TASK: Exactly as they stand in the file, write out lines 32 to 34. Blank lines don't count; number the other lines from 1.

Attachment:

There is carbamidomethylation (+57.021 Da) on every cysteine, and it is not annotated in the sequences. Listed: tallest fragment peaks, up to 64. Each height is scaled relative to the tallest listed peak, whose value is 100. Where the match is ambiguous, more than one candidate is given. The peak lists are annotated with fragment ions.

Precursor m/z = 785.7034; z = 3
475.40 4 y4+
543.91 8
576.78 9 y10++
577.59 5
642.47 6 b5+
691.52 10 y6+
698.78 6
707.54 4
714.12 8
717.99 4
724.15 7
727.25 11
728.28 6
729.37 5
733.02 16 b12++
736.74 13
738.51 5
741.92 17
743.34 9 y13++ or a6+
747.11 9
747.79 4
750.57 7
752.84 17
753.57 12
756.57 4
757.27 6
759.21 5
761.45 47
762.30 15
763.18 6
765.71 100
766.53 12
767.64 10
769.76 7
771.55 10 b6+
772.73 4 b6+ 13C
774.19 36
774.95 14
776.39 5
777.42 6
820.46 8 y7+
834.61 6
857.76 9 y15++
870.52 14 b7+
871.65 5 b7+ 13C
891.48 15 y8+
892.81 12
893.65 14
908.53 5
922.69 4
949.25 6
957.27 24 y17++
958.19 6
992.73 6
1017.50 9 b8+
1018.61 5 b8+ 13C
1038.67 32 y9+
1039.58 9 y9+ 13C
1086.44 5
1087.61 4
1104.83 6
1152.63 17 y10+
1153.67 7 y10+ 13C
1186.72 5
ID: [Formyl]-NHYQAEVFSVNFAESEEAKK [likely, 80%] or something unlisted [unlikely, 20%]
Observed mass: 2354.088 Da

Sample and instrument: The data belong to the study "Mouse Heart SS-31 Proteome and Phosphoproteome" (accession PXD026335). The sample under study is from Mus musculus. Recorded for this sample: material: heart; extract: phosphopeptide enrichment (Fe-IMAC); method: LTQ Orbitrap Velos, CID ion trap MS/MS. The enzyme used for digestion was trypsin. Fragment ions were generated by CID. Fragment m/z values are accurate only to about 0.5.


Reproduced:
763.18 6
765.71 100
766.53 12